So there I was, waiting for takeout in the parking lot of Lobsta Land in Gloucester, and I switched on the radio, just in time to hear Bill Littlefield, of WBUR's "Only a Game," read a listener's e-mail.
The writer was castigating Littlefield for saying people could "take a closer listen" to the program online. Listen is a verb, not a noun, he said.
And he was wrong, wrong, wrong.
Now, I understand that people send off these protests in haste, consulting their dudgeon rather than their dictionary. But why, I ask every time, why do their targets meekly accept such rebukes, instead of checking the facts?
Bill gets partial credit, since he didn't actually apologize. Still, by airing the letter he implicitly conceded that the critic's point, thus helping reinforce his error.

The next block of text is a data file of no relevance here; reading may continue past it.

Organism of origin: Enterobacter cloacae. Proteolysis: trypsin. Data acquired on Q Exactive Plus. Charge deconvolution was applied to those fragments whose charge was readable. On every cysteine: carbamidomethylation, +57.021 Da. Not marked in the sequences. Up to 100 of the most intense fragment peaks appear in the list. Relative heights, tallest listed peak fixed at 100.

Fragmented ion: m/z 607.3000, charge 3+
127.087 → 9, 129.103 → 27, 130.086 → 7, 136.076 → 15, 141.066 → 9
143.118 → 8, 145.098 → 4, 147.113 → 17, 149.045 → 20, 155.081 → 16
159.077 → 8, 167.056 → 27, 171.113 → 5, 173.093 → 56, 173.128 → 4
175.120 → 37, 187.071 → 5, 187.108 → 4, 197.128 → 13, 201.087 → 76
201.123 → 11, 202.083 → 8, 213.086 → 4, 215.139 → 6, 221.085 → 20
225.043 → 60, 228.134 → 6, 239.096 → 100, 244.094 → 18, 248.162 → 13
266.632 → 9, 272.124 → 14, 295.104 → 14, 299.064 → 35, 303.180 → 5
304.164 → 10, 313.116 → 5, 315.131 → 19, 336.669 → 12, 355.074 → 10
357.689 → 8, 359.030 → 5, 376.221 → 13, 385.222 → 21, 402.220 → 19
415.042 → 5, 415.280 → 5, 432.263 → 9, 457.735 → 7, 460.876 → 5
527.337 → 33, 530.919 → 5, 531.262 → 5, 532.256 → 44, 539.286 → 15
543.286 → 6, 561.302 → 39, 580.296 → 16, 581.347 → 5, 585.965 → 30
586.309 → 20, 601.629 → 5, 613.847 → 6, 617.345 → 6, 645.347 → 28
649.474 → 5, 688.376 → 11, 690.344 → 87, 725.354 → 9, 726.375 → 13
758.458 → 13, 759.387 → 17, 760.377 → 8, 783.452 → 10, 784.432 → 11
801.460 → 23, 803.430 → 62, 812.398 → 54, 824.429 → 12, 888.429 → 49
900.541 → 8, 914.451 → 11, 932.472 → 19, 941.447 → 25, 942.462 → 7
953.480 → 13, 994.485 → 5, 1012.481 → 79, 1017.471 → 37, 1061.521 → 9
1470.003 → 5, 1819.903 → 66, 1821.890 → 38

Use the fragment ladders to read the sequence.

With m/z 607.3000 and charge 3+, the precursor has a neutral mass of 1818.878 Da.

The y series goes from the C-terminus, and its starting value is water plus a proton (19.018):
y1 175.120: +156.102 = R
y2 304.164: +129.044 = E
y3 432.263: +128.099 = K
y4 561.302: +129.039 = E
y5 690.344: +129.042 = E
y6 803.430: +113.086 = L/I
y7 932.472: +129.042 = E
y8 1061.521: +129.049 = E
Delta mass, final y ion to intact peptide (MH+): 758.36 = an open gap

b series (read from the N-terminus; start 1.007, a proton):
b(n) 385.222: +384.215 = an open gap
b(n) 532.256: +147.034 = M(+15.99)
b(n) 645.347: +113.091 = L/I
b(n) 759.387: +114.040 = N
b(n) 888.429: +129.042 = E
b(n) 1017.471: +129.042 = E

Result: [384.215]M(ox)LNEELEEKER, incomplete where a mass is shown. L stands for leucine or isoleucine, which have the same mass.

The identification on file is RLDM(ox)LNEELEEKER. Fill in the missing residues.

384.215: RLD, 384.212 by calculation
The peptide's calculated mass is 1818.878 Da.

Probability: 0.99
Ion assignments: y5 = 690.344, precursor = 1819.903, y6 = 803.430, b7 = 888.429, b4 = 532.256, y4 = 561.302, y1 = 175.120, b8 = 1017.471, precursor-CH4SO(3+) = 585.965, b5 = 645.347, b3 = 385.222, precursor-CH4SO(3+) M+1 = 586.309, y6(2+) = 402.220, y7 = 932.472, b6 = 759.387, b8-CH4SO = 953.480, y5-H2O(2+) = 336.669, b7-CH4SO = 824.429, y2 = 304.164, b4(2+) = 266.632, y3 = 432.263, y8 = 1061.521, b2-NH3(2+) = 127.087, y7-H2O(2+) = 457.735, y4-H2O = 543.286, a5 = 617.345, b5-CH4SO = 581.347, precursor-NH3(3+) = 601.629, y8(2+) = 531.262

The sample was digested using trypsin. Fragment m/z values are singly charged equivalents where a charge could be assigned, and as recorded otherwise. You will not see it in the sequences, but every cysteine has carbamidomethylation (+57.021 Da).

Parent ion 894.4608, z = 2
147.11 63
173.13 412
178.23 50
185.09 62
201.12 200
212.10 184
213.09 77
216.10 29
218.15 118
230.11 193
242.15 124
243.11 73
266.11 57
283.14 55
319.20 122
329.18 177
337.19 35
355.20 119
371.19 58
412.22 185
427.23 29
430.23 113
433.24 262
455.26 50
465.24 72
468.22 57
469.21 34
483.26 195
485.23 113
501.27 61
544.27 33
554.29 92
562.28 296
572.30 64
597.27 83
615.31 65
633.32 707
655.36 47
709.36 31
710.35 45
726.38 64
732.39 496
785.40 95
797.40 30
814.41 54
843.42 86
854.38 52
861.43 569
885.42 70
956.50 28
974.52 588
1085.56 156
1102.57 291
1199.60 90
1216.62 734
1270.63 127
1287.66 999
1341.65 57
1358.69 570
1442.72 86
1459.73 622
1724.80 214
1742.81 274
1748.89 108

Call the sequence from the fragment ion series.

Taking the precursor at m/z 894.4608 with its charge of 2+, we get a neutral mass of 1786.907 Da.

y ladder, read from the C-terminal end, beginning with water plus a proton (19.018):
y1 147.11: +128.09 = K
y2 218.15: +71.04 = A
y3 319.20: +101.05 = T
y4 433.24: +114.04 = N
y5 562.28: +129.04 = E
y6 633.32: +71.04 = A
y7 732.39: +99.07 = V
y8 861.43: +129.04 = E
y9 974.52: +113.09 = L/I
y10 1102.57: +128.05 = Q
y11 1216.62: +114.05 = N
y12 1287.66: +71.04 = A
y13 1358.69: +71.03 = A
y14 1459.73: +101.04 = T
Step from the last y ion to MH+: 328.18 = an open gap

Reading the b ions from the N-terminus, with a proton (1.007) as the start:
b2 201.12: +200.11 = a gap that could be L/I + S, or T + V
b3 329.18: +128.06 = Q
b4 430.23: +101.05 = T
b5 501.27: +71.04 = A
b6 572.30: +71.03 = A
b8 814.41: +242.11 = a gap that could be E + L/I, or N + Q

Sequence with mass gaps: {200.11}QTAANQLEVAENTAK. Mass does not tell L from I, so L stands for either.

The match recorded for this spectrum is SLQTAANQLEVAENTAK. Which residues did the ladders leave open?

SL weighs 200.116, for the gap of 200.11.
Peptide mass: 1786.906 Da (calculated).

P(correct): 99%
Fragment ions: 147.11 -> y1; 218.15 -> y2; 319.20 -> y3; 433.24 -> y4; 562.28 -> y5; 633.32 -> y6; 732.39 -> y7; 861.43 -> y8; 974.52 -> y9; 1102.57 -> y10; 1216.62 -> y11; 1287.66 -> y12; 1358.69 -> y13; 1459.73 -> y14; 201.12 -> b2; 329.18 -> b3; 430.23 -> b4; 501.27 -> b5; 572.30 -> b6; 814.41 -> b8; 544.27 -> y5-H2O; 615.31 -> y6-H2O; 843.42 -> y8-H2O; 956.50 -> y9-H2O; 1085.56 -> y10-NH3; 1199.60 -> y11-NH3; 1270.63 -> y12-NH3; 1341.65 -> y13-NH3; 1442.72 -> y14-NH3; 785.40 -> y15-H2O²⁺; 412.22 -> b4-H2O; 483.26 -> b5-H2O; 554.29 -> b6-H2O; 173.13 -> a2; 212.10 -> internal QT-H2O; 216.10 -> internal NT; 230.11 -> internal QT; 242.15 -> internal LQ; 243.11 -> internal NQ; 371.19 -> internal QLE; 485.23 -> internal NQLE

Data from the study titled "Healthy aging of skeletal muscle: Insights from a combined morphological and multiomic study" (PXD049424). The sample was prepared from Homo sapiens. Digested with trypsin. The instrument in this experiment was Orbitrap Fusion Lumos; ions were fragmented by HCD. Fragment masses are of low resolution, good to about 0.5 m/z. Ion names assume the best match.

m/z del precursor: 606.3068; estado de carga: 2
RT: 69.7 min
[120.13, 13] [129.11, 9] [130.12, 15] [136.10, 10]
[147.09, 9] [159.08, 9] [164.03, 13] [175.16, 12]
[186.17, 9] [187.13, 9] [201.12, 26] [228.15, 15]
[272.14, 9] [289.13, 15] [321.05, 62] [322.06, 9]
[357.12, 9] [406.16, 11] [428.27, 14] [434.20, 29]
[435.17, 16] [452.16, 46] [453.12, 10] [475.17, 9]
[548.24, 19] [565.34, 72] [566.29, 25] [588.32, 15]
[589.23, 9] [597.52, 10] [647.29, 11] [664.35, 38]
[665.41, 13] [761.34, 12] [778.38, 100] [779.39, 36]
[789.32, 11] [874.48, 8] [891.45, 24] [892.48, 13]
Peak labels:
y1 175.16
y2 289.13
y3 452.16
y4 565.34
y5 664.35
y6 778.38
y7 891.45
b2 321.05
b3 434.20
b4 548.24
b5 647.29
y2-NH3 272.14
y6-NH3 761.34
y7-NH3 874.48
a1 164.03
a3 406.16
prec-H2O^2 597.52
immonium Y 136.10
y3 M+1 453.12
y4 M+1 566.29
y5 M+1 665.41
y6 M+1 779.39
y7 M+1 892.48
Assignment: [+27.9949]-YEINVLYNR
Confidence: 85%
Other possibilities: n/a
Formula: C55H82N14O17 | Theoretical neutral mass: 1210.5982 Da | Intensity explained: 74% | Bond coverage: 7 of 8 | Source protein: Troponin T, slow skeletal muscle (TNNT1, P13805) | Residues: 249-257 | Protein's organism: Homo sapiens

Here's the scoop: Listen was a noun as early as 1788 (the online OED's oldest citation). In 1817, Jane Austen's sister Cassandra used it in a letter: "But that I was determined I would see the last, and therefore was upon the listen, I should not have known when they left the house." (Thanks to pemberley.com for the text.)
Listen, n., was in Webster's Second Unabridged 50 years ago (and probably earlier, but that's my edition), with a quote from Kipling: "I listened, and with each listen the game grew clearer."
Even if this listen weren't in our dictionaries, that wouldn't make the usage wrong, of course -- but that's another point, one Erin McKean made so effectively in a recent column that I don't need to restate it here.